MYSTERY WIRE — NASA is preparing to launch its fourth crew of astronauts to the International Space Station aboard a SpaceX Dragon capsule on October 30.
The four crew members – three American and one German – have given their blessings to actor William Shatner, who will rocket into space next week — boldly going where no other sci-fi stars have gone before.
SpaceX Crew-3 members Tom Marshburn, Kayla Barron, Raja Chari and Matthias Maurer are preparing for their trip to the ISS on October 30.
It’ll be the fourth time NASA has sent astronauts to the ISS using SpaceX’s Dragon capsule.
The four are expected to spend six months in orbit, playing host to an assortment of civilian space tourists during their stay.
Speaking ahead of their launch, the crew gave their best Vulcan salutes to space-bound actor William Shatner.
Earlier this week, Jeff Bezos’ space travel company, Blue Origin, announced Captain Kirk himself will be rocketing into space from West Texas on October 12.
“If think they’re all pioneers, they’re taking risks. And as a result, they’re expanding the boundaries for what humans can do,” says NASA astronaut Tom Marshburn, who’ll be acting as pilot on the mission.
“One of these days, we can’t just have highly selected folks who train for years to go into space, we do want the situation where people can buy a ticket and go.”
Shatner will become the oldest person to go to space.
Sixty-one-year-old Mashburn, who could become the oldest person to ever spacewalk should he venture outside the ISS during his six-month stay – says age should be no barrier.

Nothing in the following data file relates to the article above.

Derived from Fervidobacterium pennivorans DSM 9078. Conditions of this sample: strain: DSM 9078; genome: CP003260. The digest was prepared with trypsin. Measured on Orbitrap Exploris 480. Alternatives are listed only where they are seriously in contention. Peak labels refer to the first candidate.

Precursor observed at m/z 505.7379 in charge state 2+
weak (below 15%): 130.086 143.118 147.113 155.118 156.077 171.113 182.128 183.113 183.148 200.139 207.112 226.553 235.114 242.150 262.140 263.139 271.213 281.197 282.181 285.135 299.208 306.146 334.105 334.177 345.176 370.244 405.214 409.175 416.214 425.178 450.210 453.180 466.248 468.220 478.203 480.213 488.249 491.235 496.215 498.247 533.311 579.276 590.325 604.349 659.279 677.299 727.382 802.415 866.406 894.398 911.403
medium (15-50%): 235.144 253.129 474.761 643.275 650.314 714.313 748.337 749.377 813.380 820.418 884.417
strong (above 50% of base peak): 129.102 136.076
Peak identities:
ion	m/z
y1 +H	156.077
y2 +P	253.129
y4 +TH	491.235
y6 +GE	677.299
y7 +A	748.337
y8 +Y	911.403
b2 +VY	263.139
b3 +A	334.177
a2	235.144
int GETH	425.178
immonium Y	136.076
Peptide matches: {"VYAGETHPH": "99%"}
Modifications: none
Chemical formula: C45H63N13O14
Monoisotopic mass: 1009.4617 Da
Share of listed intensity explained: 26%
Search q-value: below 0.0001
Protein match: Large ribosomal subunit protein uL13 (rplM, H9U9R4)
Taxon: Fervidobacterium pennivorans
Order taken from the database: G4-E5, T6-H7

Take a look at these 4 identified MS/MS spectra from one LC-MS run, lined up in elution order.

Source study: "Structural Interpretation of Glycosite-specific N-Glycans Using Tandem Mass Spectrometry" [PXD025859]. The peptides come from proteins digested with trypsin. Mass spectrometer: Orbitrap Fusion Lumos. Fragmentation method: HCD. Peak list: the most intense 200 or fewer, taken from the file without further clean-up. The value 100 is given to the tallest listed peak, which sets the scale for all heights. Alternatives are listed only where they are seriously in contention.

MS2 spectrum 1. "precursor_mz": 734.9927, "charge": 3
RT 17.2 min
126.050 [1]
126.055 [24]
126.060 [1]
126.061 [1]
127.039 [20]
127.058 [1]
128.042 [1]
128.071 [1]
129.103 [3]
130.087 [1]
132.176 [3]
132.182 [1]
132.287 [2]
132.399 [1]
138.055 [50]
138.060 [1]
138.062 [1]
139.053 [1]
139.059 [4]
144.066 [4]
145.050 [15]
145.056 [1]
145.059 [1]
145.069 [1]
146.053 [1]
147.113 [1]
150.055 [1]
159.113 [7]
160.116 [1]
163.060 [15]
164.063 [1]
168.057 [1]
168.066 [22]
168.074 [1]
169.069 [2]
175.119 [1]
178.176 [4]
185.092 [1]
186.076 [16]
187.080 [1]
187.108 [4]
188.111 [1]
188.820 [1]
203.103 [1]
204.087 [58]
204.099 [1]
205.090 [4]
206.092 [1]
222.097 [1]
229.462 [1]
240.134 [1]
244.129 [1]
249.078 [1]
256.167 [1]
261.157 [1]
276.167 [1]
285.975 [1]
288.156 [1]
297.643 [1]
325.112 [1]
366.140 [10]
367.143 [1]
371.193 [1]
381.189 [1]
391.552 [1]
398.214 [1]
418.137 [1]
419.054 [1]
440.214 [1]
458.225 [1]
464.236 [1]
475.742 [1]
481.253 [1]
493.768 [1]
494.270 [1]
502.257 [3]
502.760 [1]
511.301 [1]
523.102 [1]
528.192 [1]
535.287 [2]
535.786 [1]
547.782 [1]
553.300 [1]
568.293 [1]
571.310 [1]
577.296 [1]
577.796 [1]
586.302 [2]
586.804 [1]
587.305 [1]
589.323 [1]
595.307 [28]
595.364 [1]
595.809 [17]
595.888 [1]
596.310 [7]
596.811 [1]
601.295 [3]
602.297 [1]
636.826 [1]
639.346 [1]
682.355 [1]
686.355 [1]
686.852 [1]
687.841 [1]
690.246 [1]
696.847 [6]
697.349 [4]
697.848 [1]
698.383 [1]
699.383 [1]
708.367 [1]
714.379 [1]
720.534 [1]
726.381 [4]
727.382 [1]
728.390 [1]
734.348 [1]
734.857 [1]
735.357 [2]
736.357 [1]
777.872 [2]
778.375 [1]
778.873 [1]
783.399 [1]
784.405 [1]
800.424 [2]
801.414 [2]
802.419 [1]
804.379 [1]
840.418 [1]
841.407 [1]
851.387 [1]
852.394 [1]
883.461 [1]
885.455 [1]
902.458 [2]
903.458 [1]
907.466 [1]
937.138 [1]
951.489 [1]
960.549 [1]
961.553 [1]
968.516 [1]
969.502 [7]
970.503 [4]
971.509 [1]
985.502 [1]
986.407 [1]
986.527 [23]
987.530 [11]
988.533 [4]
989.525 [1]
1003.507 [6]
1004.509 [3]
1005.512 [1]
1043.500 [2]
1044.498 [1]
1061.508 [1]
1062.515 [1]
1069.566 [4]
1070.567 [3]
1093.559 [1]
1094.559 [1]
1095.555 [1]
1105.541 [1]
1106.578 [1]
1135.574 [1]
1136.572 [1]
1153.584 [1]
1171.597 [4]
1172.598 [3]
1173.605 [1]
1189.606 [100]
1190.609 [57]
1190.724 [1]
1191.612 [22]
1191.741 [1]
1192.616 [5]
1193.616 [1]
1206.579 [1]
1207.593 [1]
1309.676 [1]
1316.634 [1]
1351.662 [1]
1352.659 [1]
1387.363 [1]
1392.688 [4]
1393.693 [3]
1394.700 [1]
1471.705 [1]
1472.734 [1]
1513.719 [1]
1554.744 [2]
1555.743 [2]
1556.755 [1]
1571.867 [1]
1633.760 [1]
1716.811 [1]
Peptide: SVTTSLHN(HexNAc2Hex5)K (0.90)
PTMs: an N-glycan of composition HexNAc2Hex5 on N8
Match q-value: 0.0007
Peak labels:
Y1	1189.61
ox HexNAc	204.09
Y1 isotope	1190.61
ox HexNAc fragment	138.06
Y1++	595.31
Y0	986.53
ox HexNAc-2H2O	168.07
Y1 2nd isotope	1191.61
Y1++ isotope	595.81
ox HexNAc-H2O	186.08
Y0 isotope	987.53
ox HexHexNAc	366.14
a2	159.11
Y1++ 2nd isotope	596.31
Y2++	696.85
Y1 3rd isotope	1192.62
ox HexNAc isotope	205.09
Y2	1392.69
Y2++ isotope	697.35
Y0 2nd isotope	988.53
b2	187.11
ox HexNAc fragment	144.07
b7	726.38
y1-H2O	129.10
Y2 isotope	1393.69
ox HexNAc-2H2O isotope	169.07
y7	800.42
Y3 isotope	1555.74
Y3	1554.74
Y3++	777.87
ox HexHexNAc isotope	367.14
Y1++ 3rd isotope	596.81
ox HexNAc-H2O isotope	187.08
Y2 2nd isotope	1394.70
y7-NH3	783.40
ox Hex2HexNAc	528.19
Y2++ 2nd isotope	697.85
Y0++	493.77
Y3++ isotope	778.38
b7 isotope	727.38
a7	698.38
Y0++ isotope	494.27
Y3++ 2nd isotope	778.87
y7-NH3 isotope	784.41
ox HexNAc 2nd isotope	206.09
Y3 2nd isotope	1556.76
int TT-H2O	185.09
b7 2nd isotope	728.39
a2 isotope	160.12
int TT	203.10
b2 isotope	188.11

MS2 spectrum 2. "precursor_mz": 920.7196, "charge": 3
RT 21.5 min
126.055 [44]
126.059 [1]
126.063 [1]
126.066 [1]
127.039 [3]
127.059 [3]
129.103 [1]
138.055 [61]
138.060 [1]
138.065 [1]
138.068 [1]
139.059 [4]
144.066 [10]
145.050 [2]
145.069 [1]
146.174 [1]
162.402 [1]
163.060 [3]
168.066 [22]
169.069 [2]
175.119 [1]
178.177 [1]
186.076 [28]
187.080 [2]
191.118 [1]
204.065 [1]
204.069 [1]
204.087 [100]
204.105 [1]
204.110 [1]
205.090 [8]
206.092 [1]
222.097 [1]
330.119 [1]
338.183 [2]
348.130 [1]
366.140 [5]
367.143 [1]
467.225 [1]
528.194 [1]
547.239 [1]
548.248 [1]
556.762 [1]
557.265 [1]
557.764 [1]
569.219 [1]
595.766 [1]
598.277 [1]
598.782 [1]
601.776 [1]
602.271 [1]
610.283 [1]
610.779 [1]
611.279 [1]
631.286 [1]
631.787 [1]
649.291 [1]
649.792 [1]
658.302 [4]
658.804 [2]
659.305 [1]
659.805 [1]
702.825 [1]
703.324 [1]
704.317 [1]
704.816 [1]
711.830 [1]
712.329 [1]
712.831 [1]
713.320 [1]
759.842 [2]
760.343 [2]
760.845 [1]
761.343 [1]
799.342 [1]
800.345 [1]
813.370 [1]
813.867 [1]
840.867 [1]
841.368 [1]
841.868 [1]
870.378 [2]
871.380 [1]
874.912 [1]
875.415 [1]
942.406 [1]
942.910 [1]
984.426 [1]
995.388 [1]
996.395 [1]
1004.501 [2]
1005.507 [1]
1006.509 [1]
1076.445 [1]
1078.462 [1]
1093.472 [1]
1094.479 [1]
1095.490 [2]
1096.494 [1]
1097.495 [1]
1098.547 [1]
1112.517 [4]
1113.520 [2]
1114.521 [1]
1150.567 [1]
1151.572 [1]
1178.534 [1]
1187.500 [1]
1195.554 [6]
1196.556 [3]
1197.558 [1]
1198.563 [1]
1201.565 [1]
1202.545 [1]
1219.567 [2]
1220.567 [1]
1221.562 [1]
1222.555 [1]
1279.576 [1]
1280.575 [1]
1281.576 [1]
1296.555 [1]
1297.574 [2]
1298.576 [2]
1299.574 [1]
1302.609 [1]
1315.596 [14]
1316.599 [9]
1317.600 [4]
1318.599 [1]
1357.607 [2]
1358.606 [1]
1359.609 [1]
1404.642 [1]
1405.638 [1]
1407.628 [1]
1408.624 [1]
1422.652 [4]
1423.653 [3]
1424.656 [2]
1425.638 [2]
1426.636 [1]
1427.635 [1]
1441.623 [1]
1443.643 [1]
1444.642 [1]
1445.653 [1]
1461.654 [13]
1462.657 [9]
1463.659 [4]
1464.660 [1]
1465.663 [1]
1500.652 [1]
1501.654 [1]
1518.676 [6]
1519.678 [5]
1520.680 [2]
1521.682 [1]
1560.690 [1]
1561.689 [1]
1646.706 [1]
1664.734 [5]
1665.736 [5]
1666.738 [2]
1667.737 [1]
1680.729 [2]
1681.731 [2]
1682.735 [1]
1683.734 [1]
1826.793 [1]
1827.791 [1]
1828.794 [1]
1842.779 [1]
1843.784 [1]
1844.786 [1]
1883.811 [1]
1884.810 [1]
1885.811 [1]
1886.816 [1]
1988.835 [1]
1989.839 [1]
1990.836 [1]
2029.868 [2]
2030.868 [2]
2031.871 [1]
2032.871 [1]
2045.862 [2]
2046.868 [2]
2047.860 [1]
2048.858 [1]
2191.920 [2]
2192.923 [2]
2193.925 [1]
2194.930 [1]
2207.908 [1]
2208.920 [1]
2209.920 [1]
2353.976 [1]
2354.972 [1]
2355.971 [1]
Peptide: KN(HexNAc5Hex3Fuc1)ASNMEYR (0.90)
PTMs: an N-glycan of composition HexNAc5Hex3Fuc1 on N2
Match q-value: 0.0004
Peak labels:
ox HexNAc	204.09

“There’s no one that could say that number of your age means you are incapable of doing something,” he says.
“He’s going to get the medical tests, the ones that we know about, the ones that we can test out, the ones where we can put him through his paces. And I’m sure the company doesn’t want anything bad to happen, so they’re going to be very careful about it.”
Shatner’s flight will last just ten minutes and reach no higher than about 66 miles (106 kilometers). The capsule will parachute back to the desert floor, not far from where it took off.
“I’m very, very impressed that at the age of 90 he’s in such a good condition to fly to space. And it’s just, for me, a nice message that clearly tells you can never be too old to live your dream,” says German astronaut Matthias Maurer.
Crew-3 also includes two astronauts that might one day set foot on the Moon.
In late 2020, both commander Raja Chari and mission specialist Kayla Barron were named among 18 astronauts who will train for NASA’s Artemis moon-landing program.
“Trying to imagine just standing there in a space suit, looking back at planet Earth just kind of blows your mind. And I think for most of us, we channel that energy into excitement that it could actually be possible for us to return to the Moon and return to stay,” says Barron.
“For me, I think what I’m excited about Artemis is not just to go and come back, but to go and stay. And I think that’s, for a lot of us, that’s been really the goal from the beginning is to continue moving human presence out, to continue pushing humans and machines further and further off the planet,” adds Chari.
The October launch will be a first for German astronaut Matthias Maurer.
As is tradition for European astronauts, Maurer will be bringing food from his home country for space station residents to enjoy.
The choice? Not apple strudel, but a venison ragu from where he grew up in south-western Germany.
“It’s a local specialty and it has a potato soup with it. And a dessert comes afterwards,” explains Maurer.
“So, it’ll be a splendid dish, but I will also offer to my crewmates in space just to show them like what we eat back home and to give them a little bit of European flavor.”
NASA’s Crew-3 mission is expected to blastoff from Cape Canaveral, Florida on Saturday, October 30. The four are expected to spend six months in orbit, returning in late April 2022.